Selective Mutism: Symptoms and Treatment
Selective mutism is a very complex childhood anxiety disorder characterized by a child's inability to speak and communicate effectively in particular social settings, such as in school.
Today, we’re going to talk about selective mutism, a rather complex childhood disorder characterized by a child’s inability to communicate effectively in certain social settings. These children speak in environments where they feel comfortable but have great difficulty communicating in other environments.
This is a childhood anxiety disorder where the social environment plays a modulating role. Relating to others in environments where they don’t feel safe, such as a new school, can be overwhelming. As a result, many end up displaying a total or partial selective mutism in that particular environment, the degree of the mutism depends on the child.
Unlike traumatic mutism, where the child completely loses speech after experiencing a traumatic event, children with selective mutism don’t completely lose their ability to speak. They can speak and socialize in some environments, and with some people. Thus, their mutism is a way of avoiding social anxiety.
How does it develop?
A high percentage of children who suffer from selective mutism have a genetic predisposition to anxiety. They’re children who show signs of severe anxiety and extreme shyness from a very young age.
Statistics also show that many of them have a temperament that favors this often incapacitating condition. Some hypotheses point out that these inhibited children seem to have a low threshold of amygdala excitability. This would make them interpret events or circumstances as signs of potential danger, even when they aren’t.
Only 20-30 percent of them present some subtle speech, language, or learning abnormalities. In these cases, the additional stress makes the child much more anxious in situations where they need to communicate.
A small proportion of these children with inhibited temperament come from bilingual families. Alternatively, they may have spent some time in a foreign country. Therefore, they’ve been exposed to another language during their language development stage (between two and four years of age).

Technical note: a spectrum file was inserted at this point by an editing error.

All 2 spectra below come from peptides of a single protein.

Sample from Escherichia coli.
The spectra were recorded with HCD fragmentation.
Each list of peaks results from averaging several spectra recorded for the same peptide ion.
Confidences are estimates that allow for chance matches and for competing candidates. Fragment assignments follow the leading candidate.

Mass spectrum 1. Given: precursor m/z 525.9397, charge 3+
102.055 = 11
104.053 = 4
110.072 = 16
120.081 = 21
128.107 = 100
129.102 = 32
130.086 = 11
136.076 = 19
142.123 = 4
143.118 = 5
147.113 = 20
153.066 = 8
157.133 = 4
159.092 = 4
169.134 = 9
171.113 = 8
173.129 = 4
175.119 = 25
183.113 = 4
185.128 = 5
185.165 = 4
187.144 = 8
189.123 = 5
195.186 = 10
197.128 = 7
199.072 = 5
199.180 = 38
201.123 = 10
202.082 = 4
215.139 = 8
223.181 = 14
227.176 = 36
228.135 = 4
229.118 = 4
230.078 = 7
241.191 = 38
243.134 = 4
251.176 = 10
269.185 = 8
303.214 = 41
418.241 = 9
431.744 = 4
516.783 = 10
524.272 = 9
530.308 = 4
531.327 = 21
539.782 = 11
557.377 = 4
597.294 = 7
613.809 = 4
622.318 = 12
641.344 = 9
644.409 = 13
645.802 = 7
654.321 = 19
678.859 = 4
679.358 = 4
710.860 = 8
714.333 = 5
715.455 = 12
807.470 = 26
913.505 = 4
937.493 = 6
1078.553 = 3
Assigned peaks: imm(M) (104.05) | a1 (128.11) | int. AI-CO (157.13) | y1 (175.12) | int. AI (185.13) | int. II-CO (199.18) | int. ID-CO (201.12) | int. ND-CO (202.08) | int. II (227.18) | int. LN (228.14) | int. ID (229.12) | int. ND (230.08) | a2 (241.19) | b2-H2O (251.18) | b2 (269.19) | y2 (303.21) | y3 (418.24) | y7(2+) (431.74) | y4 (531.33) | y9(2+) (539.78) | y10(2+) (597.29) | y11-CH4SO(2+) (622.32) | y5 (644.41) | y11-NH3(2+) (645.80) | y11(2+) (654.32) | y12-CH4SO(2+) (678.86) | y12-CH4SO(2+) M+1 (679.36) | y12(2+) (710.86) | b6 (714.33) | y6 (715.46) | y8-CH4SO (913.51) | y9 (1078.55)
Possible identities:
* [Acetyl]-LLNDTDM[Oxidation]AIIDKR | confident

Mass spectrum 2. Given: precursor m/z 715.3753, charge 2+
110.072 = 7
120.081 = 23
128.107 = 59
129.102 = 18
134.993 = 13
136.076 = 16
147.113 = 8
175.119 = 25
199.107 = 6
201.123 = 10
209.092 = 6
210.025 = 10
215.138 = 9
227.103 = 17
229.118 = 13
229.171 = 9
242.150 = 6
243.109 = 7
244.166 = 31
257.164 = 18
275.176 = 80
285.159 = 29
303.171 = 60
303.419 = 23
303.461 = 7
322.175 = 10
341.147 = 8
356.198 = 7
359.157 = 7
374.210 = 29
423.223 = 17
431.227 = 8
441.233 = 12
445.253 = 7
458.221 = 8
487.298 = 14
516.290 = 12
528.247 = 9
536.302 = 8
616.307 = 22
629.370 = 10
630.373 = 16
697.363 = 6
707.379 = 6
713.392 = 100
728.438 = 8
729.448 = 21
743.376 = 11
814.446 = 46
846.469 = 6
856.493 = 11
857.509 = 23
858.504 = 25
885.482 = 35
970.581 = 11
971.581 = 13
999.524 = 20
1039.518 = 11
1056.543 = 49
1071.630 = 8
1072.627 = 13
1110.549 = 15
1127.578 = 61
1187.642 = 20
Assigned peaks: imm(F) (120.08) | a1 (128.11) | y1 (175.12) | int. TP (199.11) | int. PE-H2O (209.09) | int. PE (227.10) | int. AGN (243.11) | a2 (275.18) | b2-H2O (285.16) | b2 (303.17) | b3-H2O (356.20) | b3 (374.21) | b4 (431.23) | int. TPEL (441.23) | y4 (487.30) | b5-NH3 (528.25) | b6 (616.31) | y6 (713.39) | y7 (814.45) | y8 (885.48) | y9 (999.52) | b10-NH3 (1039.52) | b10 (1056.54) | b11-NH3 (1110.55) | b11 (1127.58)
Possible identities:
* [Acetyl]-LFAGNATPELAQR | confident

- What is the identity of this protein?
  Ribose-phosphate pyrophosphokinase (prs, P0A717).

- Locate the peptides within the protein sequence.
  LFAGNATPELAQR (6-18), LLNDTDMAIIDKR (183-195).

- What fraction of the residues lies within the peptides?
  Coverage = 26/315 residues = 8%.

The behavior of a child with selective mutism
It’s important to point out that a child with selective mutism has a normal communicative attitude in environments they feel comfortable in. Parents of these children often comment on how talkative, funny, curious, and even stubborn they are when they’re at home.
The symptoms of selective mutism
Almost all of the symptoms of childhood selective mutism can be attributed to anxiety. Some of them are:
- Temperamental inhibition. Shy and extremely cautious behavior in new or unfamiliar situations. They’re also often inflexible, moody, and domineering at home. These children have a need for control and internal order.
- Social anxiety. More than 90 percent of children with selective mutism exhibit high levels of social anxiety, despite having age-appropriate social skills.
- Various physical symptoms. In addition to mutism, these children often have recurrent stomachaches, nausea, vomiting, headaches, joint pains, shortness of breath, diarrhea, and nervousness.
- It’s quite common for these children to show a neutral facial expression and avoid smiling in social situations that overwhelm them. Even their nonverbal language becomes rigid; they avoid eye contact and seem more interested in playing alone. Some may show these symptoms in the presence of certain groups of children or teachers, but they may interact normally with others.
- They may also experience eating, bowel, and bladder problems. Sensitivity to very bright lights or very loud sounds can also occur.
- They may have difficulty with being touched. This can include sensitivity to clothing labels, as well as being touched by others or having their hair brushed. They’re children with heightened senses, and they’re very perceptive and sensitive.
- Within the classroom, they tend to isolate themselves from others. They have difficulty following instructions and are easily distracted. In spite of this, many children with selective mutism are very intelligent and focus on their studies as a way of avoiding social interaction.
- Comorbid anxiety may appear. This can be in the form of separation anxiety, obsessive-compulsive disorder OCD, trichotillomania (hair-pulling), specific phobias, and panic disorders.
How do therapists treat selective mutism?
Intervention therapies for children suffering from selective mutism are focused on moving from nonverbal to verbal communication. The main goal is to reduce anxiety, boost self-esteem, and develop social and communication skills. There are several approaches in this intervention:
- Behavioral therapy. By using positive reinforcement, the therapist will try to superimpose positive feelings or expectations on their anxiety, thus indirectly blocking the avoidance response (mutism).
- Play therapy. By using psychotherapy and other psychological approaches that help to eliminate the pressure to verbalize and help the child to relax.
- Cognitive-behavioral therapy. In this approach, a therapist will work on the thoughts that produce the anxiety. The understanding here is that, by reducing the child’s anxiety levels, they’ll naturally tend to be more communicative.
Whatever approach is chosen, the solution doesn’t involve forcing the child to talk. Rather, it’s a matter of transferring that sense of security that enables them to talk in certain environments to those in which they don’t have such a high degree of knowledge or control in order to reduce overall anxiety.